There's definitely a change of mood going on over in Mountain View, where Google bakes up the latest Android treats for a public increasingly hungry for phones and tablets with the OS on board.
Once the symbol of open-source, Android is now being locked down to a tighter spec dictated by Google itself. Last week it was Android 3.0 Honeycomb being locked down to OEMs, and it seems there may be a lot more coming.
Google's big problem with Android is fragmentation. The speedy release cycle of new versions has left the market swamped with several different version of Android active at the same time, and with Honeycomb's introduction as a tablet-specific OS, the problem has only become worse.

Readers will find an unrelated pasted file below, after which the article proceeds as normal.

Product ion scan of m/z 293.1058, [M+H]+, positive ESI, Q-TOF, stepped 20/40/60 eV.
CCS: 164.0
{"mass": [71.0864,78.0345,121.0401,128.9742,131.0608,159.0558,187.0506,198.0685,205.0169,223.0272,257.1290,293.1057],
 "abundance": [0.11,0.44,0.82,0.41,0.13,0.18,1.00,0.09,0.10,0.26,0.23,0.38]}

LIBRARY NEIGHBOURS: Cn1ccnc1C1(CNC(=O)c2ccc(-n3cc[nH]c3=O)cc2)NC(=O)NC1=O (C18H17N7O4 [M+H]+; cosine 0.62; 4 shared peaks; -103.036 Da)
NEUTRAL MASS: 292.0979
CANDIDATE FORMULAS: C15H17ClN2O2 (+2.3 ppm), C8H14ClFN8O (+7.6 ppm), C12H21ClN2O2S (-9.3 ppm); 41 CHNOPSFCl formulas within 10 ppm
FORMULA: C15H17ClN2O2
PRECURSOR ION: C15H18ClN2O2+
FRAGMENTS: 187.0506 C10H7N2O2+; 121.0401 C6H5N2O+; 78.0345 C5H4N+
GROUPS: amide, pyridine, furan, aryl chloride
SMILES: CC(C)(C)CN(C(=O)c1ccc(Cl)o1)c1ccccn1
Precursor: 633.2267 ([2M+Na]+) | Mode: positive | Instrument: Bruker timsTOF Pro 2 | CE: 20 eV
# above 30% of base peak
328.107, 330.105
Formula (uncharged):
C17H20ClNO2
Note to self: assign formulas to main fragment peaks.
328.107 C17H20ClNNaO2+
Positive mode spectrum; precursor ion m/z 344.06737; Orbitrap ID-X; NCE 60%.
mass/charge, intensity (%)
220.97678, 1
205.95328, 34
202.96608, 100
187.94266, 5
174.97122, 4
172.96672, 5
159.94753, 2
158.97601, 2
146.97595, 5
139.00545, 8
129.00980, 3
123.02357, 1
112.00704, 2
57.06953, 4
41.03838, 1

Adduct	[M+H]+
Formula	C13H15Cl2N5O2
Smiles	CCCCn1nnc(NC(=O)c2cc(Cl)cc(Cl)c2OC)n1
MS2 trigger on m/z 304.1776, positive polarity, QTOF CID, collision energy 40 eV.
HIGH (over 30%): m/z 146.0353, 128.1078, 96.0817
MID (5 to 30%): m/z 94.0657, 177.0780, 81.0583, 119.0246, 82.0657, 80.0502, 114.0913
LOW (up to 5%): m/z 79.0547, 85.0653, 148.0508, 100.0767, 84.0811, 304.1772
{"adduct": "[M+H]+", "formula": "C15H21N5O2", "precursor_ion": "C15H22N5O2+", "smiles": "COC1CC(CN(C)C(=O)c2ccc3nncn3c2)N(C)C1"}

According to DigiTimes, however, Google is debating the introduction of far tighter specs aimed at cutting down on fragmentation. The measures include the further standardisation of the Honeycomb software, as well as working with ARM on a single standardised Android 3.0 chipset.
Worse still, BusinessWeek quotes several sources in reporting that Google is getting increasingly picky about device makers using its software changing the code or applying their own visual interfaces on top.
We already know that the version of Honeycomb that's currently on duty doesn't allow for OEM customisation, but we believed that this was just until Android become settled enough on the tablet stage to open the doors. Now it seems that might not be the case at all.